Dr. A. B. Consentino School

  • Allergies

    Allergies

    Allergies affect many people; their symptoms can affect several areas of the body and may cause Anaphylaxis. This means the symptoms jeopardize breathing and blood circulation. Food allergies are the most common allergy, although several other allergens – insect stings, medications, or latex – are other triggers. Very rarely, anaphylaxis can occur without an identifiable trigger.

    Common Food Allergies

    The Foods most likely to cause a severe reaction are peanuts, tree nuts, fish, and shellfish. Although nearly any food can cause an allergic reaction, only eight foods account for 90 percent of all food-allergic reactions in the United States. These foods are:

    Peanut               Tree nuts              Milk                    Egg

    Wheat            Soy                        Fish            Shellfish

    People who have both asthma and a food allergy are at greater risk for anaphylaxis. They should avoid the problem foods, this is the only way to prevent anaphylaxis, although researchers are working on preventive therapies.

    Symptoms of Anaphylaxis

    Anaphylaxis often begins within minutes after a person eats a problem food. Less commonly, symptoms may begin hours later. About 25 percent of patients have a second wave of symptoms one to several hours after their initial symptoms have subsided.

    Anaphylaxis is likely to be occurring when any ONE of the following happens within minutes to hours after ingestion of the food allergen:

    1.  A person has symptoms that involve the skin, nose, mouth or gastrointestinal tract and either:

    • Difficulty breathing, or
    • Reduced blood pressure (e.g., pale, weak pulse, confusion, loss of consciousness)

    2.  A person was exposed to a suspected allergen, and two or more of the following occur:

    • Skin symptoms or swollen lips
    • Difficulty breathing
    • Reduced blood pressure
    • Gastrointestinal symptoms (e.g., vomiting, diarrhea, or cramping)

    3. A person was exposed to a known allergen, and experiences:

    • Reduced blood pressure, leading to weakness or fainting

     

    Treating Anaphylaxis

    Patients and their families should know how to respond to a severe reaction. If your allergist prescribes epinephrine, it is normal to be nervous about learning how to properly use the auto-injector. Keep in mind that thousands of people have successfully learned to use these devices, and with practice, you will, too. Be sure to read the instructions carefully and practice using the training device provided by the manufacturer. Check out the manufacturer’s website to see if a training video is available. By making sure you are have all of the information you need and practicing with the training device, you will be well prepared to use the auto-injector when anaphylaxis occurs. Knowing that you are prepared for an emergency will give you peace of mind.   (About anaphylaxis, 2013)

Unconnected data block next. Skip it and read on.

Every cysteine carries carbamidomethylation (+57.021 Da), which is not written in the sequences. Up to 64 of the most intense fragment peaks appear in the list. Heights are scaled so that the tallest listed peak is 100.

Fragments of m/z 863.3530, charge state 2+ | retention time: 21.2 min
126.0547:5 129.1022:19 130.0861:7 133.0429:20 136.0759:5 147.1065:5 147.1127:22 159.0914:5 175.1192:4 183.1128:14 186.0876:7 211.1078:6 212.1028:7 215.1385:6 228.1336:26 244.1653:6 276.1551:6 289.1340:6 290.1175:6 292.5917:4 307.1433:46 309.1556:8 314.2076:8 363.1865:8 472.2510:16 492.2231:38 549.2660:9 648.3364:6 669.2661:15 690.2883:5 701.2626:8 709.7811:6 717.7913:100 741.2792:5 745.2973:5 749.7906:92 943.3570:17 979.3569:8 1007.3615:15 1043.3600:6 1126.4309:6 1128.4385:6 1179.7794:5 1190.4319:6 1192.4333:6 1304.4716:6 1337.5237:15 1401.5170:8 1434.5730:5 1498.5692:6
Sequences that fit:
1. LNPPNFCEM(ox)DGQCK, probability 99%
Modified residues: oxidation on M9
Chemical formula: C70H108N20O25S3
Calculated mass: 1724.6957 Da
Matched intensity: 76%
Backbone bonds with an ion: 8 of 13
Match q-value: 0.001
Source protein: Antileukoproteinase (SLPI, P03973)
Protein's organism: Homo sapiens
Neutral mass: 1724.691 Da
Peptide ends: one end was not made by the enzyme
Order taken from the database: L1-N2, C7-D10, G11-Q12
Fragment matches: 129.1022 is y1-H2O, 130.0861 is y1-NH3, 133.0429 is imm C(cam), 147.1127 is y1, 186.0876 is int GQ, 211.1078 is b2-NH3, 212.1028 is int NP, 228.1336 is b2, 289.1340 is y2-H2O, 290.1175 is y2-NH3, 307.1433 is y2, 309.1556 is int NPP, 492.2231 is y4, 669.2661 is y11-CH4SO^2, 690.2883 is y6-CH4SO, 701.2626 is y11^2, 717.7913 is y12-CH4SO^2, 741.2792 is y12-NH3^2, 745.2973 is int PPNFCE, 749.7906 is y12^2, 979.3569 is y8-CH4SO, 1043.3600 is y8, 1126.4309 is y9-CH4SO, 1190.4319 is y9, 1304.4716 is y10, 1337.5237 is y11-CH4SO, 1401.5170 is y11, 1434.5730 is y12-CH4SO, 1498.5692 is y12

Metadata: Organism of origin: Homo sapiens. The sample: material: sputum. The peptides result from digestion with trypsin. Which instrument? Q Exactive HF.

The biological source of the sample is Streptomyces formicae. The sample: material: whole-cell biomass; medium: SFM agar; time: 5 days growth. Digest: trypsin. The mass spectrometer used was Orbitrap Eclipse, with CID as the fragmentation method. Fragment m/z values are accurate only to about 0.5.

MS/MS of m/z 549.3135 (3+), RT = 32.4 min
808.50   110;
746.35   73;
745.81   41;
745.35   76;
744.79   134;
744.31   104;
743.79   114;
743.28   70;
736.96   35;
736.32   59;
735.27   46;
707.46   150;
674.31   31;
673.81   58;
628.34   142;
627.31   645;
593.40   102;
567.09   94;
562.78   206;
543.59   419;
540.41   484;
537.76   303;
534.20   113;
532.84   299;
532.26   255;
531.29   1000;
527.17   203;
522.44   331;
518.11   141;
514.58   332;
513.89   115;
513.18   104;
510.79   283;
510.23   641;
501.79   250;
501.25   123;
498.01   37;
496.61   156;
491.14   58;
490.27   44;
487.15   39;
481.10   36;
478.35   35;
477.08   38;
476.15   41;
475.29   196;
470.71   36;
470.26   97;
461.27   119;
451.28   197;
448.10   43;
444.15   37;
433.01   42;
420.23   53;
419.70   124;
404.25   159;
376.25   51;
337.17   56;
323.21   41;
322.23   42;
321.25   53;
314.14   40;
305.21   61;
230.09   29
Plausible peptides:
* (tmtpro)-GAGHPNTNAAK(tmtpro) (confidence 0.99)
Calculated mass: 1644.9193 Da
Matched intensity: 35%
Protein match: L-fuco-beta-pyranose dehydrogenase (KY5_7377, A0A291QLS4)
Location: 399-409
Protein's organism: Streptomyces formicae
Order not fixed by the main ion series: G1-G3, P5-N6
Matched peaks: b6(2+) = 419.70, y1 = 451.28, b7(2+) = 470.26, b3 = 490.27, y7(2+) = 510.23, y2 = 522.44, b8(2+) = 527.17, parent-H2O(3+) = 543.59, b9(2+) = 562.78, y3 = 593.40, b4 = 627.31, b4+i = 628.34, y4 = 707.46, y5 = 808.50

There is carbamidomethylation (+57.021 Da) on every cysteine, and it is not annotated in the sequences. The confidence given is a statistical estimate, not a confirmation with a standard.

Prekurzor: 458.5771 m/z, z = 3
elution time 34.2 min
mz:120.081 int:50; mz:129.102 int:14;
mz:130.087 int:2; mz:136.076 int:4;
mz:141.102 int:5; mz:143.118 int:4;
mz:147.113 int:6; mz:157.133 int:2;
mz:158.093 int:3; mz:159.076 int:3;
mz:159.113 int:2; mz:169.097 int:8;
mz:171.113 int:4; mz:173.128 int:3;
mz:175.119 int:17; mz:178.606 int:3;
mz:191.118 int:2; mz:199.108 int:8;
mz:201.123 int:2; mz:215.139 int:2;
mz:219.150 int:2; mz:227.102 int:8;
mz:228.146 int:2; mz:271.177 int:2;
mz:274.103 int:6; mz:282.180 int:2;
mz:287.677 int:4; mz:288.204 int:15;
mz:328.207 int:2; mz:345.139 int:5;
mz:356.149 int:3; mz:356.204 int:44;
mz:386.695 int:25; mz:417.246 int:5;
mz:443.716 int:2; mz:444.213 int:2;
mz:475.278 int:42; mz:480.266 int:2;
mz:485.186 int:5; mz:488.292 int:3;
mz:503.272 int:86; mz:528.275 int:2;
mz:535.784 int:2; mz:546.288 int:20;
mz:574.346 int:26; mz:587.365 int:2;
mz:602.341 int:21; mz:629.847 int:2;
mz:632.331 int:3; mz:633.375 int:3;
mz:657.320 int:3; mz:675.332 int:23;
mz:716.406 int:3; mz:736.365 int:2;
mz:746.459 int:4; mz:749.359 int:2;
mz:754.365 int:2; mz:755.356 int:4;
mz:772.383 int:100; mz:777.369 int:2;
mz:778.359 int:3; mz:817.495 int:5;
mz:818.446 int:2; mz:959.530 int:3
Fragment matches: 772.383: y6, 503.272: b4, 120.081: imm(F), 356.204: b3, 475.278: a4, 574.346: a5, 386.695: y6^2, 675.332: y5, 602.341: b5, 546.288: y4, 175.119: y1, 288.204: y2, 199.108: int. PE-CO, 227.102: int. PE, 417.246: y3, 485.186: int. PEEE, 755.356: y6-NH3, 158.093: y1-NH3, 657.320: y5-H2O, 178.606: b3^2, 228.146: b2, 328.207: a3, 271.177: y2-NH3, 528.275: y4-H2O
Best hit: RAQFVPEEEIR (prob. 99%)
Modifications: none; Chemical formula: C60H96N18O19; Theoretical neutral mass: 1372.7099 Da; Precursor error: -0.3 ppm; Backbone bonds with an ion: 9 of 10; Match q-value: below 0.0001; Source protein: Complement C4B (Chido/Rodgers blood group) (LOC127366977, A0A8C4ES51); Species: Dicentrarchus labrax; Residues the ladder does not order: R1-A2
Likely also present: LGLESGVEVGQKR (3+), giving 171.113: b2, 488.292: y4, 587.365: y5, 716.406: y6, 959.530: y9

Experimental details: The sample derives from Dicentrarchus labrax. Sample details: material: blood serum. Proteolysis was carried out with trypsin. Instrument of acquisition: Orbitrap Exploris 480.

Keep in mind that epinephrine expires after a certain period (usually around one year), so be sure to check the expiration date and renew your prescription in time. Although you may never need to take your medication, it is important to have it available and ready for use at all times. (Allergists generally recommend that if you have an anaphylactic reaction and your epinephrine has expired, you should use the auto-injector anyway and, as always, call 911 for help immediately.)   (About anaphylaxis, 2013)

    Learn all you can about avoiding allergens. Read food labels carefully and do not hesitate to ask questions when eating away from home. Being aware is your first line of defense against anaphylaxis.

    • Have your medication with you wherever you go.
    • Talk to your allergist about when and how to use emergency medications.
    • Make sure prescriptions are up-to-date.
    • Wear medical identification (e.g., bracelets, other jewelry) at all times.
    • Do not delay using your epinephrine while waiting to see if your symptoms improve! Use your emergency medications as prescribed.
    • Get to an emergency room for evaluation and further treatment right away – even if your medication has stopped the reaction.
    • Epinephrine is not a “foolproof” treatment. Do not take chances by eating a problem food.

     (About anaphylaxis, 2013)

    Helpful Websites

    http://www.foodallergy.org/anaphylaxis#symptoms

    http://www.foodallergy.org/document.doc?id=123

    http://www.fda.gov/downloads/Food/ResourcesForYou/Consumers/UCM220117.pdf

    References

    About anaphylaxis. (2013). Retrieved from FARE Food Allergy Research & Education : http://www.foodallergy.org/anaphylaxis#symptoms

     

    More websites on Allergies

    Information on Insect Allergies

    http://www.aaaai.org/conditions-and-treatments/library/allergy-library/stinging-insect-allergy.aspx

    Information on Latex Allergies

    http://www.latexallergyresources.org/

    Paperwork Needed for School If your Child has an Allergy

    AUTHORIZATION FOR EXCHANGE OF HEALTH AND EDUCATION INFORMATION

    REQUEST AND AUTHORIZATION FOR RELEASE OF HEALTH CARE RECORDS

    WRITTEN PARENT/GUARDIAN CONSENT FOR MEDICATION ADMINISTRATION

    Doctor’s order form for

    Epi-Pen

    Benadryl (not every child will have a Benadryl order)

     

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